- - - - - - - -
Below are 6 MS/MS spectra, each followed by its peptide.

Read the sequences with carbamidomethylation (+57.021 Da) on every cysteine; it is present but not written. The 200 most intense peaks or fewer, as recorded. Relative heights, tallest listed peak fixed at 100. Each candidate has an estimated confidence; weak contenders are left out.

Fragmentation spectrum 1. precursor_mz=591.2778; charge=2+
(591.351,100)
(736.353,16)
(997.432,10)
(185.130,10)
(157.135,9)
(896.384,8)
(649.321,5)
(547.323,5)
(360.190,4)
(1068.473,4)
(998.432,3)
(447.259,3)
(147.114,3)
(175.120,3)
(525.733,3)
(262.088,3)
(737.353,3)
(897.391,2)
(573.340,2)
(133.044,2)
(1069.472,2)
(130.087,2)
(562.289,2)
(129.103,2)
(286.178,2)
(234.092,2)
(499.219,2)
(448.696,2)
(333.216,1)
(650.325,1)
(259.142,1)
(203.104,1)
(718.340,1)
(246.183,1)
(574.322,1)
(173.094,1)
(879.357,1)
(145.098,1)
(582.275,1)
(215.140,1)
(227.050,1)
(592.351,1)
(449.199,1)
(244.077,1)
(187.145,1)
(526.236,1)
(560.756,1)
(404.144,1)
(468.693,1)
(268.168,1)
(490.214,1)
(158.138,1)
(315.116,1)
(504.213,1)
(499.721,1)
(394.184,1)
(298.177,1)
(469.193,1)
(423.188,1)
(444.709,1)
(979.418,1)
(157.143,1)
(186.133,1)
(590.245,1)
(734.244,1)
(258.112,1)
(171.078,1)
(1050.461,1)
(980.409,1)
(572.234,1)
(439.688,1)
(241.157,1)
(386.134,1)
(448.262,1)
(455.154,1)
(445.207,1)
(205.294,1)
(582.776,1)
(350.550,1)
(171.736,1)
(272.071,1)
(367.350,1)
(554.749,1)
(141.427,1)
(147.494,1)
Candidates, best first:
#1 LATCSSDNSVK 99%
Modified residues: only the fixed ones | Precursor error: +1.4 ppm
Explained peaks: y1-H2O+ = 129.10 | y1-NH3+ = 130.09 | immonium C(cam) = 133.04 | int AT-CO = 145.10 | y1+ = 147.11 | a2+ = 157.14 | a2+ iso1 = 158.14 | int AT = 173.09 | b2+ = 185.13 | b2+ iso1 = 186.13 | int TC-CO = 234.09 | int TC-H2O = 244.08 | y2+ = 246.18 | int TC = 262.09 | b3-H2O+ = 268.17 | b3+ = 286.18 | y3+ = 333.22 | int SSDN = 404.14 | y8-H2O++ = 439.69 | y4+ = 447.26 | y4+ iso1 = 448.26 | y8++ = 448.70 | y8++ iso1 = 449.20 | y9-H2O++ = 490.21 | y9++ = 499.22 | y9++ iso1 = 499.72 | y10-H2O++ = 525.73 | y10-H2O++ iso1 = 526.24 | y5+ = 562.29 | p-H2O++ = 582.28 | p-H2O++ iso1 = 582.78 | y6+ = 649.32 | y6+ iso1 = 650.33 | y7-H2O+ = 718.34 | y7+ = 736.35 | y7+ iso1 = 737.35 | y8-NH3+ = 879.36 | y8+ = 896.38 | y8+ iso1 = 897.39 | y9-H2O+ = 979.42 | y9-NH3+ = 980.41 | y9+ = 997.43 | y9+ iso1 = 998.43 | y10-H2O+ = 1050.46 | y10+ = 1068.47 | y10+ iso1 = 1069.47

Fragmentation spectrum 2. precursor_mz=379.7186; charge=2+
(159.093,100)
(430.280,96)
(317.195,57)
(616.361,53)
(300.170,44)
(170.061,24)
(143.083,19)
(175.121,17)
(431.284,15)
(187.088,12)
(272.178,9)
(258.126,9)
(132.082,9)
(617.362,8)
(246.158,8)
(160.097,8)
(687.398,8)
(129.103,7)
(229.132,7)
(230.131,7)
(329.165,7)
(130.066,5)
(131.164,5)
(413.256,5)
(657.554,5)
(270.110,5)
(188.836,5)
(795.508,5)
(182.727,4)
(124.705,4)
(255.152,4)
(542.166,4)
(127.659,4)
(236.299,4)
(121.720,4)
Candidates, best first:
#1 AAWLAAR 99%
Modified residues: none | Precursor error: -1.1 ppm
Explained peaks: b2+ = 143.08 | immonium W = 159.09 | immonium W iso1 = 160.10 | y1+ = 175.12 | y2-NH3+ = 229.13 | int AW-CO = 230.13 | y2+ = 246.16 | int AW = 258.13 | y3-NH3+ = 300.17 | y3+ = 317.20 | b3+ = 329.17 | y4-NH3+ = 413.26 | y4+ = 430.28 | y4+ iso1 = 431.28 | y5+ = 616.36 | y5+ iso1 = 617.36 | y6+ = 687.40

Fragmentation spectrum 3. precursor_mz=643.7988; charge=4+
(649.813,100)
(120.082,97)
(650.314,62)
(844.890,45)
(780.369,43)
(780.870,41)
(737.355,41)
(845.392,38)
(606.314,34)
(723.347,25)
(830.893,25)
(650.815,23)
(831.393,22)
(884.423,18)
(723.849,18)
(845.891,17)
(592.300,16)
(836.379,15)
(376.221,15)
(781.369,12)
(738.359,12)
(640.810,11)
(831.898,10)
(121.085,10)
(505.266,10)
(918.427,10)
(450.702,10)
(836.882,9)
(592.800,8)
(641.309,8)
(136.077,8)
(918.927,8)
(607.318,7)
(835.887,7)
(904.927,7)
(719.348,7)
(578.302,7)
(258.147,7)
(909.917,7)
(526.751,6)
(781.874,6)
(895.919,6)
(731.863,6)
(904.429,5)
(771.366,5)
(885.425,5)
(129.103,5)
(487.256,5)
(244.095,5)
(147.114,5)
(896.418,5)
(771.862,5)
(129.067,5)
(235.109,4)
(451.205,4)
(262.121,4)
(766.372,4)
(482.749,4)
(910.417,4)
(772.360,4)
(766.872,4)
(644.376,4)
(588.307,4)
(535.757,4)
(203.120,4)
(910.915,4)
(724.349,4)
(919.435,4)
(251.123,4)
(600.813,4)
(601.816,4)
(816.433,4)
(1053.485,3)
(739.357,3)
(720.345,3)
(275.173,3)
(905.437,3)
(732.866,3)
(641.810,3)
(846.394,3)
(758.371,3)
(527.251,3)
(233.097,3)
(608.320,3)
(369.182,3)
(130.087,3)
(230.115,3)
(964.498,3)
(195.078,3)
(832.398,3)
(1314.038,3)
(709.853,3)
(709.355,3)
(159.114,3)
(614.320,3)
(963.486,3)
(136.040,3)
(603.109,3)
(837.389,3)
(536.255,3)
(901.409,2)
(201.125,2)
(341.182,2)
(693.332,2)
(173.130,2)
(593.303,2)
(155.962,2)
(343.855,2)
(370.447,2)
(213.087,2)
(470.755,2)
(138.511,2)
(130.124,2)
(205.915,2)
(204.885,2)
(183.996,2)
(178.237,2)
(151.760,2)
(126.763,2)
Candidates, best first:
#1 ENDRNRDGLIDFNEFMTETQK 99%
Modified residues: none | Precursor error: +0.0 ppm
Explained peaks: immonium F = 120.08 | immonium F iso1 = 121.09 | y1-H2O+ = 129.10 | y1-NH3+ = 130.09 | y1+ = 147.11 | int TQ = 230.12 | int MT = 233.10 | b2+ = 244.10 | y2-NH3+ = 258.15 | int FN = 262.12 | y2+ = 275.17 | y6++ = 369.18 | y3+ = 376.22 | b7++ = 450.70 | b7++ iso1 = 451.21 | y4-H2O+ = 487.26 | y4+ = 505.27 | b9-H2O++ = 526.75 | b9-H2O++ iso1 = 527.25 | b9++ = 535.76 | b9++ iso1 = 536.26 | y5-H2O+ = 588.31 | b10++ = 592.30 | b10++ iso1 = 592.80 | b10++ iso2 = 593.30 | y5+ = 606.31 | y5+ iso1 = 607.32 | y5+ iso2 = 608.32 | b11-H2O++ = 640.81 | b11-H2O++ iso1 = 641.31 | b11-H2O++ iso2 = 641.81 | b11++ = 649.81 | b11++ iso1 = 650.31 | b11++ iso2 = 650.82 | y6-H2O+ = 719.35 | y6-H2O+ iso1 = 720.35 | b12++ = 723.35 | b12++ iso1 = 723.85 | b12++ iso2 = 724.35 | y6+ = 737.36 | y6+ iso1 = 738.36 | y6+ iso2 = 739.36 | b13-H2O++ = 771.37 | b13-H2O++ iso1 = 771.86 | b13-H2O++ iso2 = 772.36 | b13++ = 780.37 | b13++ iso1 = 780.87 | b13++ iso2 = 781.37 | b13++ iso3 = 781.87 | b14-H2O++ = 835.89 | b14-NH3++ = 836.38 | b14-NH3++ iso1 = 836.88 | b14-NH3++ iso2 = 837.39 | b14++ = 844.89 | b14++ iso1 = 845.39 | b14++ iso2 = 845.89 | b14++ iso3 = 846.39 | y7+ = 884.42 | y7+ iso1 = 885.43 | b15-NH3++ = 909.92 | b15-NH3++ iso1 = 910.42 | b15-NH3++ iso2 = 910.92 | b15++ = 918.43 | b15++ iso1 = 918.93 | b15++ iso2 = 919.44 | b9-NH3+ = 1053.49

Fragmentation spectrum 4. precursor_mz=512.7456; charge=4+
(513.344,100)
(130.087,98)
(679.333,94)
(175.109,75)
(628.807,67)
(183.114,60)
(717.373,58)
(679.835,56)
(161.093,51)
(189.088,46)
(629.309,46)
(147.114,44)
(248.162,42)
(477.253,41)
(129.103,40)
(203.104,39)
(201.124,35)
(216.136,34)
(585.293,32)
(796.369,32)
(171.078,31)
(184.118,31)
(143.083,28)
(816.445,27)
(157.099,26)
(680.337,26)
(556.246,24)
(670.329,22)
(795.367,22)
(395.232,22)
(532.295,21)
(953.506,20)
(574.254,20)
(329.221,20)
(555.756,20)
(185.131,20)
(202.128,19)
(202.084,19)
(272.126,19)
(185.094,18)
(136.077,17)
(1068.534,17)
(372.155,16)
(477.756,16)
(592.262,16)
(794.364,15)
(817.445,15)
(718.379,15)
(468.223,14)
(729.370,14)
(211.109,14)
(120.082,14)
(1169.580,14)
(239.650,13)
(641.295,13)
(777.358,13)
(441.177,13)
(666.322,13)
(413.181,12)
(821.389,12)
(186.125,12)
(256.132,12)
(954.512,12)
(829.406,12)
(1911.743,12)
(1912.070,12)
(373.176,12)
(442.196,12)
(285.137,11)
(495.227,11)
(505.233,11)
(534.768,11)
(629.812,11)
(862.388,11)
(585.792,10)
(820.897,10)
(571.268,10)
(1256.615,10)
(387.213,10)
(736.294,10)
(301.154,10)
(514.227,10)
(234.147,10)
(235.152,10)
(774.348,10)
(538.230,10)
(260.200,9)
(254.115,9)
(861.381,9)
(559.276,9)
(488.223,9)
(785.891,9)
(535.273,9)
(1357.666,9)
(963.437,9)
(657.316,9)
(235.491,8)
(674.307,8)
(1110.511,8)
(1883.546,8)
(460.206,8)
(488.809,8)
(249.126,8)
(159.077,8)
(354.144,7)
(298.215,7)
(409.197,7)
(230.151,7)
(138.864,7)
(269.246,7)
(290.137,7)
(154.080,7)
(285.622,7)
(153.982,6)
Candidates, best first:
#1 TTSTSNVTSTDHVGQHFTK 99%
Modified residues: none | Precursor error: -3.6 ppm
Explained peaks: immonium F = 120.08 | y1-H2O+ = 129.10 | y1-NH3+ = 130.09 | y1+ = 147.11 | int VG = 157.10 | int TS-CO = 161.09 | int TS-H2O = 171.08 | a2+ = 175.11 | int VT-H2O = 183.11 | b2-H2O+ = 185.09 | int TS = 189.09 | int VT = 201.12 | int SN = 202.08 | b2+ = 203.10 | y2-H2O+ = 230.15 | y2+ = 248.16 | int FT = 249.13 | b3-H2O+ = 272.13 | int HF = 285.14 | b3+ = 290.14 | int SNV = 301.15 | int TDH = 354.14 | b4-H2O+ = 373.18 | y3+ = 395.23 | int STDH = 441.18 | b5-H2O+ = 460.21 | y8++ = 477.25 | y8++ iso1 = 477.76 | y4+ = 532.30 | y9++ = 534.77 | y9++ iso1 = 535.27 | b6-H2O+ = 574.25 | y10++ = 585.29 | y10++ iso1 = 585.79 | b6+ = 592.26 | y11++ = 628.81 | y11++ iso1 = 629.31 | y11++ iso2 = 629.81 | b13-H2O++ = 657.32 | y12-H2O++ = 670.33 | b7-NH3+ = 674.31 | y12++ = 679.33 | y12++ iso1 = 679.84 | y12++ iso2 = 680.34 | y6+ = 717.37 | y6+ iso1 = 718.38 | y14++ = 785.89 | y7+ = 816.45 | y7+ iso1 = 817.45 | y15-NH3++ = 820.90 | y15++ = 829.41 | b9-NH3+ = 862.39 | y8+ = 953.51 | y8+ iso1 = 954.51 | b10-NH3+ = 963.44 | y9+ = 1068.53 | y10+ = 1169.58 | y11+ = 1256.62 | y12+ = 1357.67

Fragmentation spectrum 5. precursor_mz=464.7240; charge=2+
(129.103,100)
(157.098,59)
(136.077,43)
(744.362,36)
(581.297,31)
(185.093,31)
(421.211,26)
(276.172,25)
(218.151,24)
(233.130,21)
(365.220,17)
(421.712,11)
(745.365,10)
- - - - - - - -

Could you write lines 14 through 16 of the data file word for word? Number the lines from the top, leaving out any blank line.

(998.432,3)
(447.259,3)
(147.114,3)